In special cases, you may submit to normally closed houses. You may do so by attending conferences, submitting during special (rare) submission windows and also being a member of specific writer groups (I recently heard of an exclusive submission to a closed publisher through the Children’s Writer ( newsletter). These submissions do not guarantee a response.

You can negotiate your own contract. 

Say you land your own book deal (you industrious writer, you). Resources are available to help you wade through the legalese. SCBWI offers The ESSENTIAL GUIDE to PUBLISHING for CHILDREN available for sale or free download ( which includes FAQS on contracts. The Authors Guild ( and the Literary Market Place ( can recommend literary lawyers, who will help you negotiate your own contract and save you from paying from agency commission.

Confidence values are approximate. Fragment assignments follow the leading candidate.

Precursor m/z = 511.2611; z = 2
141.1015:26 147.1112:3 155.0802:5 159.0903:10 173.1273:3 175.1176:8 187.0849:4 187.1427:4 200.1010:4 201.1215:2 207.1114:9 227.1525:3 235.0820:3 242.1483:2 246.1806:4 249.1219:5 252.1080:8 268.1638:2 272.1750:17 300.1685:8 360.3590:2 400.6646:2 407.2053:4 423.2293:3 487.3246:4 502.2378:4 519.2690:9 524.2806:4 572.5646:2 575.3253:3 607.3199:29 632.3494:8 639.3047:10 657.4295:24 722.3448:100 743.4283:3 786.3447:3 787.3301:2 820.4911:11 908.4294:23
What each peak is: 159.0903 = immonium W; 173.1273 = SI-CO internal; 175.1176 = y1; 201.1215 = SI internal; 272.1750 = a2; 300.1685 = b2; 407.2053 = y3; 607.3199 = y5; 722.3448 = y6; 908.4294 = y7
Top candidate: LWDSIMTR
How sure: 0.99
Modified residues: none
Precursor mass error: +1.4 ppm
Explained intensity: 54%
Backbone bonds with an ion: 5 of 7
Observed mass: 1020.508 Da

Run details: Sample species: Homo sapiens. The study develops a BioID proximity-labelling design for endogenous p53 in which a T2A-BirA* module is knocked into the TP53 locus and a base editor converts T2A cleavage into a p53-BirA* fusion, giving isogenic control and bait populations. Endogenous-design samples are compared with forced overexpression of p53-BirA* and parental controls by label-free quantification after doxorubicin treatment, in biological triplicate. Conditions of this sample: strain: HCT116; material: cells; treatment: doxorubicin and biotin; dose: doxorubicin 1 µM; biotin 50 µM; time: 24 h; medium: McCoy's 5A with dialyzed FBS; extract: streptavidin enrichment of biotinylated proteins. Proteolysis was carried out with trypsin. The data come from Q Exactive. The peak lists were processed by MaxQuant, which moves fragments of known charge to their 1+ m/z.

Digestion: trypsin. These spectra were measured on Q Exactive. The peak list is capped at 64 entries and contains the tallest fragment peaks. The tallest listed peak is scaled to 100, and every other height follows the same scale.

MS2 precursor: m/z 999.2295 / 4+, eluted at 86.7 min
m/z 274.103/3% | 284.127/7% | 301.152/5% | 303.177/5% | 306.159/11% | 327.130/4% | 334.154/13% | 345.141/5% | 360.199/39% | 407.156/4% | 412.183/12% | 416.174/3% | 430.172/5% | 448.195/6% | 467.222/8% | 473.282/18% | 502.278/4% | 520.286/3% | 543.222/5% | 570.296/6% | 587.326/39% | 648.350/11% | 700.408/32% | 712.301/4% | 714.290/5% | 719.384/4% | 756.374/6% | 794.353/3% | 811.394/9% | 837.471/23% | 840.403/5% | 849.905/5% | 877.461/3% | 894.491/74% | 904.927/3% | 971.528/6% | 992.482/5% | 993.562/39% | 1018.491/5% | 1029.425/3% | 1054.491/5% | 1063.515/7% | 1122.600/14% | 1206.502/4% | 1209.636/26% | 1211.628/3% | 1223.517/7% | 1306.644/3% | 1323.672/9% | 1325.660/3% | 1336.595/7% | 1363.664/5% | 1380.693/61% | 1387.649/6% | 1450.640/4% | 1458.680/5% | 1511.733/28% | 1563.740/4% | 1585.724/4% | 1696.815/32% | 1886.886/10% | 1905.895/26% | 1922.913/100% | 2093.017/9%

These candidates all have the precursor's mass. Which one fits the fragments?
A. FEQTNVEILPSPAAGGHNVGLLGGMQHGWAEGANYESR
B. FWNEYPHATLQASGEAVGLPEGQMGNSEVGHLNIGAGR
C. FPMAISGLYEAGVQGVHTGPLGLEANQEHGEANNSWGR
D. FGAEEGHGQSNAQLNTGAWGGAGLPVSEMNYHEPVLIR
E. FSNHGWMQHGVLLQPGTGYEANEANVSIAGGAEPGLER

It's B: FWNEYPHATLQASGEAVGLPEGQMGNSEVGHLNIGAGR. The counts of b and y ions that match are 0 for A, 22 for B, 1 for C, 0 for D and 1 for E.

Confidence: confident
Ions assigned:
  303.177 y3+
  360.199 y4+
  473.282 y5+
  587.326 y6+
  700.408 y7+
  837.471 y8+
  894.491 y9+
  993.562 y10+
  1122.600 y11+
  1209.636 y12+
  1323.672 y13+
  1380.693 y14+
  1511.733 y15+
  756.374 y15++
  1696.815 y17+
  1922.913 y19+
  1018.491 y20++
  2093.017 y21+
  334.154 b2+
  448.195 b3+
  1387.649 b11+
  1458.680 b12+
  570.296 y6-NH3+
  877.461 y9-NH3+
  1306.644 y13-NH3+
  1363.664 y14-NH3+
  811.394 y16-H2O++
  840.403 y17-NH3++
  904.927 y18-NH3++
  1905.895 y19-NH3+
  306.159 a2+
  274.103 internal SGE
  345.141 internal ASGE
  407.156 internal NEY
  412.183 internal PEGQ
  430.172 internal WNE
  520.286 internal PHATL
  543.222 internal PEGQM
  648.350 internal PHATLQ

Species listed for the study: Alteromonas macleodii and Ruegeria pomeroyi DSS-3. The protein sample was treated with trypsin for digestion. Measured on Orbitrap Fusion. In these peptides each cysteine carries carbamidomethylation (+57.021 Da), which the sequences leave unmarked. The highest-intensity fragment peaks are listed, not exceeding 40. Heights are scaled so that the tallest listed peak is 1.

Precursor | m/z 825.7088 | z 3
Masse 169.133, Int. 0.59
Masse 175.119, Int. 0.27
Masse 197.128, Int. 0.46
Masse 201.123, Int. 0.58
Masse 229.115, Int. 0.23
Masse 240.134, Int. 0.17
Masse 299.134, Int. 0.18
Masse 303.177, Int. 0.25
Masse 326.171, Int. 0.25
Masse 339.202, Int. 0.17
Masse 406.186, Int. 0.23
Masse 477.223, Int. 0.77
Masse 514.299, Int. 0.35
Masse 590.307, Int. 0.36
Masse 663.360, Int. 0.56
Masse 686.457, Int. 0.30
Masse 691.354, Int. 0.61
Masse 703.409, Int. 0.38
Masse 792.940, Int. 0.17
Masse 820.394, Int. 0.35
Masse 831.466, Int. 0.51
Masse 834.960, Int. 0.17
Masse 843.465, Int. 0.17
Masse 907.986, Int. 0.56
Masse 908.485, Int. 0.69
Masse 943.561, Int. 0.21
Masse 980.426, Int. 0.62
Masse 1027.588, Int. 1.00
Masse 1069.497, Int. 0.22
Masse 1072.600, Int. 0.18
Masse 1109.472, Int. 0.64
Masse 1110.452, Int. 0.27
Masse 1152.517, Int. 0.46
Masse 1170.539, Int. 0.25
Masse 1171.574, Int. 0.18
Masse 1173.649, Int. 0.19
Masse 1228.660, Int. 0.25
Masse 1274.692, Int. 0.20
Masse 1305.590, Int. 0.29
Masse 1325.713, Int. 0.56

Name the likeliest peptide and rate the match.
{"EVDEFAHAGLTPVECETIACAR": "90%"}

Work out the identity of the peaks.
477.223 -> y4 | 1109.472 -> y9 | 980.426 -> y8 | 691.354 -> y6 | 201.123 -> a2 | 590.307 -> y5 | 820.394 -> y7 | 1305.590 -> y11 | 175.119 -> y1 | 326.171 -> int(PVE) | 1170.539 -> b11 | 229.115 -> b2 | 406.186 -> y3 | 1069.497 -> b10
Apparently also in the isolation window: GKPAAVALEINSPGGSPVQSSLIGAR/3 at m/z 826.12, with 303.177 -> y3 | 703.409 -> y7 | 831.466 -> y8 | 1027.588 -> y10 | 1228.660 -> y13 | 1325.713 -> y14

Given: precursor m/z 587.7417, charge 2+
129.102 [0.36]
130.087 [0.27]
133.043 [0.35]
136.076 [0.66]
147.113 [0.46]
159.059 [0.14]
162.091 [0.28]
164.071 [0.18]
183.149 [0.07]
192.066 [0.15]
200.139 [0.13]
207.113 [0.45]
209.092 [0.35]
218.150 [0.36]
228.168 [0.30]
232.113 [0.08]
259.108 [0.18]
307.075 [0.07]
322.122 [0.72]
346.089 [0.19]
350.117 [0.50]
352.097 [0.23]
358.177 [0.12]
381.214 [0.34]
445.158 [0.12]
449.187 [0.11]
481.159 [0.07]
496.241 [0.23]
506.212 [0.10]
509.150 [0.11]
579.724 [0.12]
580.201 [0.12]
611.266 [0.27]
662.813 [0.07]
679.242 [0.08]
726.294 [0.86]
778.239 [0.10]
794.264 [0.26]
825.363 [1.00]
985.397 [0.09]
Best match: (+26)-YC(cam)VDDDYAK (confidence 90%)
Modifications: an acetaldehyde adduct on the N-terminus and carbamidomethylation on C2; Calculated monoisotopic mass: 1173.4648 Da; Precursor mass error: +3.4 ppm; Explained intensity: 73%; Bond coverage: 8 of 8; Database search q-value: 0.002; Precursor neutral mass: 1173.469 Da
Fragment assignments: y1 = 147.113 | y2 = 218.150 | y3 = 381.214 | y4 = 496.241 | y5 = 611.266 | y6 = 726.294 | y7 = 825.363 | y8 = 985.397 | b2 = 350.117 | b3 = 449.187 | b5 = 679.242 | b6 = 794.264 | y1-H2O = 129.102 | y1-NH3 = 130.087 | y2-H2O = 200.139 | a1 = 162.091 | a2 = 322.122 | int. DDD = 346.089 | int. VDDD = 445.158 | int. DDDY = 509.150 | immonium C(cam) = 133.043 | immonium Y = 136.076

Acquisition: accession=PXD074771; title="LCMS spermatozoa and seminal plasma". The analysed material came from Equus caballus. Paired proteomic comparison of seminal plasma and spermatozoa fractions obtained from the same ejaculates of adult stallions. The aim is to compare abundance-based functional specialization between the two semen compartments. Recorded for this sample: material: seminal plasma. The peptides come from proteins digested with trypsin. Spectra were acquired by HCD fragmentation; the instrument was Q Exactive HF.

You keep your earnings. 

No agent? No agency commission. Enough said.

There you have it: considerations when choosing agent or publisher. If you have any additions, please feel free to chime in below.

I’m still in the agent camp. For me, the benefits outweigh the negatives. What about you?

Margaret Greanias is a picture book writer who lives in the San Francisco Bay Area. She writes picture books and is currently brewing up a batch of middle grade ideas. 
You can connect with her on Twitter @